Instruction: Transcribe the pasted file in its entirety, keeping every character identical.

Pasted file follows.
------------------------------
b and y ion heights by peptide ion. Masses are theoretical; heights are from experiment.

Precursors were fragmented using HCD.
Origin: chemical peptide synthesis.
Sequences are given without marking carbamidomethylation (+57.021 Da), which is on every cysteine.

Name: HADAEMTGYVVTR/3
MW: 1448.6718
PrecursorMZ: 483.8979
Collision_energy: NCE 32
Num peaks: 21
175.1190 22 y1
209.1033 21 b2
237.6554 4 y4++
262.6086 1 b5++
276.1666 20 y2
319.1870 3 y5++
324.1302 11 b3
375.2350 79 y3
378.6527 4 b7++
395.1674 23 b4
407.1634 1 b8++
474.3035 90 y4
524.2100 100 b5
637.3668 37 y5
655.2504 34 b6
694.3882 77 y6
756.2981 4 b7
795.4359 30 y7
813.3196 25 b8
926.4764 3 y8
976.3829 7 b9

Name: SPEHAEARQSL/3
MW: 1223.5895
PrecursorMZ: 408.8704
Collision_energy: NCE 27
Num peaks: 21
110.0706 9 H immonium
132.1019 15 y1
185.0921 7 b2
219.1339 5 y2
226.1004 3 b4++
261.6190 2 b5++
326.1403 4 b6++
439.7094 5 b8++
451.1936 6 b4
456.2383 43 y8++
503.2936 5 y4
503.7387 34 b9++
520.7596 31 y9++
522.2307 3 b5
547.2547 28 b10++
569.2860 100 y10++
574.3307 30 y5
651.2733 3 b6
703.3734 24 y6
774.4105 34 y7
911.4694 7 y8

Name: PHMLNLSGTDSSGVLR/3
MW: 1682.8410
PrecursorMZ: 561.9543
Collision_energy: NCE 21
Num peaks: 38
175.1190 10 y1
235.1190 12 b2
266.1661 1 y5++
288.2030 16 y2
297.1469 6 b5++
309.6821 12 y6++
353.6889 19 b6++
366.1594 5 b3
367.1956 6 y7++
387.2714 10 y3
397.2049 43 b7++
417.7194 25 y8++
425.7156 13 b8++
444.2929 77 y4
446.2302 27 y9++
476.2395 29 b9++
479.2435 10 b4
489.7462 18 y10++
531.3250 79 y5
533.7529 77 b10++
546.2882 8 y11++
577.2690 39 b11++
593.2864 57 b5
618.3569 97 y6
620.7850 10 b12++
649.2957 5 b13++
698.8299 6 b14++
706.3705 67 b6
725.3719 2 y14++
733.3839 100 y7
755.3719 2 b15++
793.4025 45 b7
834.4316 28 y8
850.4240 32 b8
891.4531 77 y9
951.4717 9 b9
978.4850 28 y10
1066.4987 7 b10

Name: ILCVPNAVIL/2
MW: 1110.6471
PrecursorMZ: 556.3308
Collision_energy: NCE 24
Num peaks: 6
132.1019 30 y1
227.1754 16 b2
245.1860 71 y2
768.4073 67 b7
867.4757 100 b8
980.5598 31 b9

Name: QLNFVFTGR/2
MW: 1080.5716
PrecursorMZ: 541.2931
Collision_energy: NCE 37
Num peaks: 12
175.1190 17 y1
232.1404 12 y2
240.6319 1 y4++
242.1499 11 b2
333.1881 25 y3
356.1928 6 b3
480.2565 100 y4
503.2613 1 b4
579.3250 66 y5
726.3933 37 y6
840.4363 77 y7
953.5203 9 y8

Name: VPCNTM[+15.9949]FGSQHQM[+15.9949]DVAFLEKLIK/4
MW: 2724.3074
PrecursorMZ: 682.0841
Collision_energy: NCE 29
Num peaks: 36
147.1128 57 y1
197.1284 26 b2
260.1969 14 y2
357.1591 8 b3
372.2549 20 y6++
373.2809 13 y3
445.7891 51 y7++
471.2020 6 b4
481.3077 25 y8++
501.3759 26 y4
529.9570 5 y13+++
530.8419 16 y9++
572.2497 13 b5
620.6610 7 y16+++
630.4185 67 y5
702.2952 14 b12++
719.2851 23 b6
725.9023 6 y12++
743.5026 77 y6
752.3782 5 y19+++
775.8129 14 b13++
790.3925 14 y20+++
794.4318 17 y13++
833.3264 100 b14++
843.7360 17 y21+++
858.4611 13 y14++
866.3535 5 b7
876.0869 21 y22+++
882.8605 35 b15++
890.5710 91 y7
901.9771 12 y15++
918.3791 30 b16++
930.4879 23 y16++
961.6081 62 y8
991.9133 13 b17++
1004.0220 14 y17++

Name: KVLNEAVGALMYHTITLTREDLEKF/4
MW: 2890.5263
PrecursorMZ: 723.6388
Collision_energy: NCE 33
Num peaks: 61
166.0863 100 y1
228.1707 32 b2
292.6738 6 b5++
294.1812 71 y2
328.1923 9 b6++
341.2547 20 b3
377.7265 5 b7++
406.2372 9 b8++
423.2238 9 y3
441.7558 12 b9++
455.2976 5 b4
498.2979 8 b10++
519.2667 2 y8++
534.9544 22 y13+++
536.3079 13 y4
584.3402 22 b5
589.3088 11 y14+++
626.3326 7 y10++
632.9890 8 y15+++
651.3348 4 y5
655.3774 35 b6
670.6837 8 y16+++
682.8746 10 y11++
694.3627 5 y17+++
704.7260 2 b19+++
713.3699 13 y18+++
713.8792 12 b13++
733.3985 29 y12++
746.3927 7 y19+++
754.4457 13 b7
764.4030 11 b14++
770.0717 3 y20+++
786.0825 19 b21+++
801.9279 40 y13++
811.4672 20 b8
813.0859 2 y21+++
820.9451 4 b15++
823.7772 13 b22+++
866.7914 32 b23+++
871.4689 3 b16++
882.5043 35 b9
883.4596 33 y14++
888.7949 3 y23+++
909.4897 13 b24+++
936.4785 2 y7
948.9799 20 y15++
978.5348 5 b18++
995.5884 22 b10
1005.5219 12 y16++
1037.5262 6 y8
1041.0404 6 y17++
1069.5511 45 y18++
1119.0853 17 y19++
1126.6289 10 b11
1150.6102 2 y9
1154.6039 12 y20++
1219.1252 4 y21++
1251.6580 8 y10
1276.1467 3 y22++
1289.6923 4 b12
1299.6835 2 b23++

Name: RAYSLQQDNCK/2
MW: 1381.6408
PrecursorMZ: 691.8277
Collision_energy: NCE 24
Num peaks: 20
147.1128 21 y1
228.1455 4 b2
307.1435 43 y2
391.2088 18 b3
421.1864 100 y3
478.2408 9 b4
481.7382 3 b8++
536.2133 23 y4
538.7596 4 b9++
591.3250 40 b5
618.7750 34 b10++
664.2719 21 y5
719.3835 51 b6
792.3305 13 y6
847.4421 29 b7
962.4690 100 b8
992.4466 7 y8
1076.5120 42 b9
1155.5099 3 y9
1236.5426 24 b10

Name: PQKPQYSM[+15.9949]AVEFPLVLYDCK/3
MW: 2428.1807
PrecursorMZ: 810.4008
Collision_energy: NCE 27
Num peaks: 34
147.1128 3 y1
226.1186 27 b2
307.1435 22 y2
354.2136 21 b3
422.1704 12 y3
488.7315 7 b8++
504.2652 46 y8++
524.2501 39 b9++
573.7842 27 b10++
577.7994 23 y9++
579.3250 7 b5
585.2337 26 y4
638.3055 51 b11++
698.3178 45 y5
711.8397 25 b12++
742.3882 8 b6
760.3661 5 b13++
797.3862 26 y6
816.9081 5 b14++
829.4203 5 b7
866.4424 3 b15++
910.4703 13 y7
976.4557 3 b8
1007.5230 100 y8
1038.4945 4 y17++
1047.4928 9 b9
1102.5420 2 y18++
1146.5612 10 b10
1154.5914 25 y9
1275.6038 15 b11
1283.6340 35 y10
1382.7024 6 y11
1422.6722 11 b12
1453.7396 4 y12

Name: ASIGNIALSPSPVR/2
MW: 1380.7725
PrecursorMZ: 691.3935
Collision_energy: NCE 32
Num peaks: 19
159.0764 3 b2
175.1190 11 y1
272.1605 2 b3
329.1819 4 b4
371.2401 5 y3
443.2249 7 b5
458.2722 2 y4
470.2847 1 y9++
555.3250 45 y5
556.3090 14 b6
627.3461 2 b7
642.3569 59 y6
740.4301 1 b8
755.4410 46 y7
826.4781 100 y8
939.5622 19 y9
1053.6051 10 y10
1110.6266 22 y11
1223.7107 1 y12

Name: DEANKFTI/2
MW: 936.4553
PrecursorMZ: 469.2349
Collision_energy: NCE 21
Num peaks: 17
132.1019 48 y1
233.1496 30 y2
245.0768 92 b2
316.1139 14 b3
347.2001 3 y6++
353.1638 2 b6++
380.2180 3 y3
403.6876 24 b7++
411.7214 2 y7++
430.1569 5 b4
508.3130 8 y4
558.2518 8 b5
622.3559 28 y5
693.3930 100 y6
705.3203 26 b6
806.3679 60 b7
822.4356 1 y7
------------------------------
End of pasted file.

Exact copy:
b and y ion heights by peptide ion. Masses are theoretical; heights are from experiment.

Precursors were fragmented using HCD.
Origin: chemical peptide synthesis.
Sequences are given without marking carbamidomethylation (+57.021 Da), which is on every cysteine.

Name: HADAEMTGYVVTR/3
MW: 1448.6718
PrecursorMZ: 483.8979
Collision_energy: NCE 32
Num peaks: 21
175.1190 22 y1
209.1033 21 b2
237.6554 4 y4++
262.6086 1 b5++
276.1666 20 y2
319.1870 3 y5++
324.1302 11 b3
375.2350 79 y3
378.6527 4 b7++
395.1674 23 b4
407.1634 1 b8++
474.3035 90 y4
524.2100 100 b5
637.3668 37 y5
655.2504 34 b6
694.3882 77 y6
756.2981 4 b7
795.4359 30 y7
813.3196 25 b8
926.4764 3 y8
976.3829 7 b9

Name: SPEHAEARQSL/3
MW: 1223.5895
PrecursorMZ: 408.8704
Collision_energy: NCE 27
Num peaks: 21
110.0706 9 H immonium
132.1019 15 y1
185.0921 7 b2
219.1339 5 y2
226.1004 3 b4++
261.6190 2 b5++
326.1403 4 b6++
439.7094 5 b8++
451.1936 6 b4
456.2383 43 y8++
503.2936 5 y4
503.7387 34 b9++
520.7596 31 y9++
522.2307 3 b5
547.2547 28 b10++
569.2860 100 y10++
574.3307 30 y5
651.2733 3 b6
703.3734 24 y6
774.4105 34 y7
911.4694 7 y8

Name: PHMLNLSGTDSSGVLR/3
MW: 1682.8410
PrecursorMZ: 561.9543
Collision_energy: NCE 21
Num peaks: 38
175.1190 10 y1
235.1190 12 b2
266.1661 1 y5++
288.2030 16 y2
297.1469 6 b5++
309.6821 12 y6++
353.6889 19 b6++
366.1594 5 b3
367.1956 6 y7++
387.2714 10 y3
397.2049 43 b7++
417.7194 25 y8++
425.7156 13 b8++
444.2929 77 y4
446.2302 27 y9++
476.2395 29 b9++
479.2435 10 b4
489.7462 18 y10++
531.3250 79 y5
533.7529 77 b10++
546.2882 8 y11++
577.2690 39 b11++
593.2864 57 b5
618.3569 97 y6
620.7850 10 b12++
649.2957 5 b13++
698.8299 6 b14++
706.3705 67 b6
725.3719 2 y14++
733.3839 100 y7
755.3719 2 b15++
793.4025 45 b7
834.4316 28 y8
850.4240 32 b8
891.4531 77 y9
951.4717 9 b9
978.4850 28 y10
1066.4987 7 b10

Name: ILCVPNAVIL/2
MW: 1110.6471
PrecursorMZ: 556.3308
Collision_energy: NCE 24
Num peaks: 6
132.1019 30 y1
227.1754 16 b2
245.1860 71 y2
768.4073 67 b7
867.4757 100 b8
980.5598 31 b9

Name: QLNFVFTGR/2
MW: 1080.5716
PrecursorMZ: 541.2931
Collision_energy: NCE 37
Num peaks: 12
175.1190 17 y1
232.1404 12 y2
240.6319 1 y4++
242.1499 11 b2
333.1881 25 y3
356.1928 6 b3
480.2565 100 y4
503.2613 1 b4
579.3250 66 y5
726.3933 37 y6
840.4363 77 y7
953.5203 9 y8

Name: VPCNTM[+15.9949]FGSQHQM[+15.9949]DVAFLEKLIK/4
MW: 2724.3074
PrecursorMZ: 682.0841
Collision_energy: NCE 29
Num peaks: 36
147.1128 57 y1
197.1284 26 b2
260.1969 14 y2
357.1591 8 b3
372.2549 20 y6++
373.2809 13 y3
445.7891 51 y7++
471.2020 6 b4
481.3077 25 y8++
501.3759 26 y4
529.9570 5 y13+++
530.8419 16 y9++
572.2497 13 b5
620.6610 7 y16+++
630.4185 67 y5
702.2952 14 b12++
719.2851 23 b6
725.9023 6 y12++
743.5026 77 y6
752.3782 5 y19+++
775.8129 14 b13++
790.3925 14 y20+++
794.4318 17 y13++
833.3264 100 b14++
843.7360 17 y21+++
858.4611 13 y14++
866.3535 5 b7
876.0869 21 y22+++
882.8605 35 b15++
890.5710 91 y7
901.9771 12 y15++
918.3791 30 b16++
930.4879 23 y16++
961.6081 62 y8
991.9133 13 b17++
1004.0220 14 y17++

Name: KVLNEAVGALMYHTITLTREDLEKF/4
MW: 2890.5263
PrecursorMZ: 723.6388
Collision_energy: NCE 33
Num peaks: 61
166.0863 100 y1
228.1707 32 b2
292.6738 6 b5++
294.1812 71 y2
328.1923 9 b6++
341.2547 20 b3
377.7265 5 b7++
406.2372 9 b8++
423.2238 9 y3
441.7558 12 b9++
455.2976 5 b4
498.2979 8 b10++
519.2667 2 y8++
534.9544 22 y13+++
536.3079 13 y4
584.3402 22 b5
589.3088 11 y14+++
626.3326 7 y10++
632.9890 8 y15+++
651.3348 4 y5
655.3774 35 b6
670.6837 8 y16+++
682.8746 10 y11++
694.3627 5 y17+++
704.7260 2 b19+++
713.3699 13 y18+++
713.8792 12 b13++
733.3985 29 y12++
746.3927 7 y19+++
754.4457 13 b7
764.4030 11 b14++
770.0717 3 y20+++
786.0825 19 b21+++
801.9279 40 y13++
811.4672 20 b8
813.0859 2 y21+++
820.9451 4 b15++
823.7772 13 b22+++
866.7914 32 b23+++
871.4689 3 b16++
882.5043 35 b9
883.4596 33 y14++
888.7949 3 y23+++
909.4897 13 b24+++
936.4785 2 y7
948.9799 20 y15++
978.5348 5 b18++
995.5884 22 b10
1005.5219 12 y16++
1037.5262 6 y8
1041.0404 6 y17++
1069.5511 45 y18++
1119.0853 17 y19++
1126.6289 10 b11
1150.6102 2 y9
1154.6039 12 y20++
1219.1252 4 y21++
1251.6580 8 y10
1276.1467 3 y22++
1289.6923 4 b12
1299.6835 2 b23++

Name: RAYSLQQDNCK/2
MW: 1381.6408
PrecursorMZ: 691.8277
Collision_energy: NCE 24
Num peaks: 20
147.1128 21 y1
228.1455 4 b2
307.1435 43 y2
391.2088 18 b3
421.1864 100 y3
478.2408 9 b4
481.7382 3 b8++
536.2133 23 y4
538.7596 4 b9++
591.3250 40 b5
618.7750 34 b10++
664.2719 21 y5
719.3835 51 b6
792.3305 13 y6
847.4421 29 b7
962.4690 100 b8
992.4466 7 y8
1076.5120 42 b9
1155.5099 3 y9
1236.5426 24 b10

Name: PQKPQYSM[+15.9949]AVEFPLVLYDCK/3
MW: 2428.1807
PrecursorMZ: 810.4008
Collision_energy: NCE 27
Num peaks: 34
147.1128 3 y1
226.1186 27 b2
307.1435 22 y2
354.2136 21 b3
422.1704 12 y3
488.7315 7 b8++
504.2652 46 y8++
524.2501 39 b9++
573.7842 27 b10++
577.7994 23 y9++
579.3250 7 b5
585.2337 26 y4
638.3055 51 b11++
698.3178 45 y5
711.8397 25 b12++
742.3882 8 b6
760.3661 5 b13++
797.3862 26 y6
816.9081 5 b14++
829.4203 5 b7
866.4424 3 b15++
910.4703 13 y7
976.4557 3 b8
1007.5230 100 y8
1038.4945 4 y17++
1047.4928 9 b9
1102.5420 2 y18++
1146.5612 10 b10
1154.5914 25 y9
1275.6038 15 b11
1283.6340 35 y10
1382.7024 6 y11
1422.6722 11 b12
1453.7396 4 y12

Name: ASIGNIALSPSPVR/2
MW: 1380.7725
PrecursorMZ: 691.3935
Collision_energy: NCE 32
Num peaks: 19
159.0764 3 b2
175.1190 11 y1
272.1605 2 b3
329.1819 4 b4
371.2401 5 y3
443.2249 7 b5
458.2722 2 y4
470.2847 1 y9++
555.3250 45 y5
556.3090 14 b6
627.3461 2 b7
642.3569 59 y6
740.4301 1 b8
755.4410 46 y7
826.4781 100 y8
939.5622 19 y9
1053.6051 10 y10
1110.6266 22 y11
1223.7107 1 y12

Name: DEANKFTI/2
MW: 936.4553
PrecursorMZ: 469.2349
Collision_energy: NCE 21
Num peaks: 17
132.1019 48 y1
233.1496 30 y2
245.0768 92 b2
316.1139 14 b3
347.2001 3 y6++
353.1638 2 b6++
380.2180 3 y3
403.6876 24 b7++
411.7214 2 y7++
430.1569 5 b4
508.3130 8 y4
558.2518 8 b5
622.3559 28 y5
693.3930 100 y6
705.3203 26 b6
806.3679 60 b7
822.4356 1 y7